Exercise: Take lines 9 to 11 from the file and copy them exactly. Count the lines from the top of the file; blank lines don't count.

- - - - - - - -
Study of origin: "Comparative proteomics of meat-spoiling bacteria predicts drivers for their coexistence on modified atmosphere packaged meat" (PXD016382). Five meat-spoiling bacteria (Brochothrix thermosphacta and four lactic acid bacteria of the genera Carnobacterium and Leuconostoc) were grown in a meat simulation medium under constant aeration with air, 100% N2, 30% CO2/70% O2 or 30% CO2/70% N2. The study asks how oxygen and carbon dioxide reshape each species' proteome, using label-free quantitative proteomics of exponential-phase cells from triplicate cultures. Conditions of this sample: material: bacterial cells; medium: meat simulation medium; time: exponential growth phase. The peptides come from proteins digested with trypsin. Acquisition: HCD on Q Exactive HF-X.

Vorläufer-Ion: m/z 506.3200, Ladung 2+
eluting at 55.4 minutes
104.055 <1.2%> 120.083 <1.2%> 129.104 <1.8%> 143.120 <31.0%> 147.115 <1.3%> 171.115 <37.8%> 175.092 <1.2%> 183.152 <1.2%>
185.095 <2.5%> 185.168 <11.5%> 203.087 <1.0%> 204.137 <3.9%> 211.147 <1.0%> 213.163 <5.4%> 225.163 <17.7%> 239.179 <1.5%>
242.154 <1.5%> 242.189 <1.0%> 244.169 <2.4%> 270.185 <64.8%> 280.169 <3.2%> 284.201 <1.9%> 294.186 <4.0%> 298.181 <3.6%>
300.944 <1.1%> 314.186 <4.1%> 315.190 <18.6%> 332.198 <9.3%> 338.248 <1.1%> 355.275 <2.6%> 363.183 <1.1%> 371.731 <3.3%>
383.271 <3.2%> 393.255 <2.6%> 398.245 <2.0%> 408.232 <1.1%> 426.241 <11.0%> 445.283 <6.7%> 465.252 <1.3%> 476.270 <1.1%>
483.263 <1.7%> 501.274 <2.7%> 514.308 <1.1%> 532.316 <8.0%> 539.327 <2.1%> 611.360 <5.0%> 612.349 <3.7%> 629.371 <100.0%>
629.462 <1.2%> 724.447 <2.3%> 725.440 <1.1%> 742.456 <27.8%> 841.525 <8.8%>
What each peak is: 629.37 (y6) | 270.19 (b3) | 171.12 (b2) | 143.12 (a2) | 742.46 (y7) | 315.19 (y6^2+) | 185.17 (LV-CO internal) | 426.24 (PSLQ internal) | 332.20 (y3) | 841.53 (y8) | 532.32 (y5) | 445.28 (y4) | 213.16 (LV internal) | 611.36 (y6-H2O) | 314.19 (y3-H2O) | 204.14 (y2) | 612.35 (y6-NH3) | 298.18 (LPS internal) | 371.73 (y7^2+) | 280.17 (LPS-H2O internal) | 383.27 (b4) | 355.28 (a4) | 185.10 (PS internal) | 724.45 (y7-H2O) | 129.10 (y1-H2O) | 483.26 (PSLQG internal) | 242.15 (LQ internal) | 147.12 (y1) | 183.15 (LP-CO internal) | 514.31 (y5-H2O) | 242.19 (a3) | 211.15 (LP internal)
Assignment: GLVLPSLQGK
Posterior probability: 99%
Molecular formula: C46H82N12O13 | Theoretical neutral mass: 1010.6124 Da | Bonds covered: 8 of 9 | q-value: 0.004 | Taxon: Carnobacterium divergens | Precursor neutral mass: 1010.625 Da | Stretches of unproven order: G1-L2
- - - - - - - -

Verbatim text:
483.263 <1.7%> 501.274 <2.7%> 514.308 <1.1%> 532.316 <8.0%> 539.327 <2.1%> 611.360 <5.0%> 612.349 <3.7%> 629.371 <100.0%>
629.462 <1.2%> 724.447 <2.3%> 725.440 <1.1%> 742.456 <27.8%> 841.525 <8.8%>
What each peak is: 629.37 (y6) | 270.19 (b3) | 171.12 (b2) | 143.12 (a2) | 742.46 (y7) | 315.19 (y6^2+) | 185.17 (LV-CO internal) | 426.24 (PSLQ internal) | 332.20 (y3) | 841.53 (y8) | 532.32 (y5) | 445.28 (y4) | 213.16 (LV internal) | 611.36 (y6-H2O) | 314.19 (y3-H2O) | 204.14 (y2) | 612.35 (y6-NH3) | 298.18 (LPS internal) | 371.73 (y7^2+) | 280.17 (LPS-H2O internal) | 383.27 (b4) | 355.28 (a4) | 185.10 (PS internal) | 724.45 (y7-H2O) | 129.10 (y1-H2O) | 483.26 (PSLQG internal) | 242.15 (LQ internal) | 147.12 (y1) | 183.15 (LP-CO internal) | 514.31 (y5-H2O) | 242.19 (a3) | 211.15 (LP internal)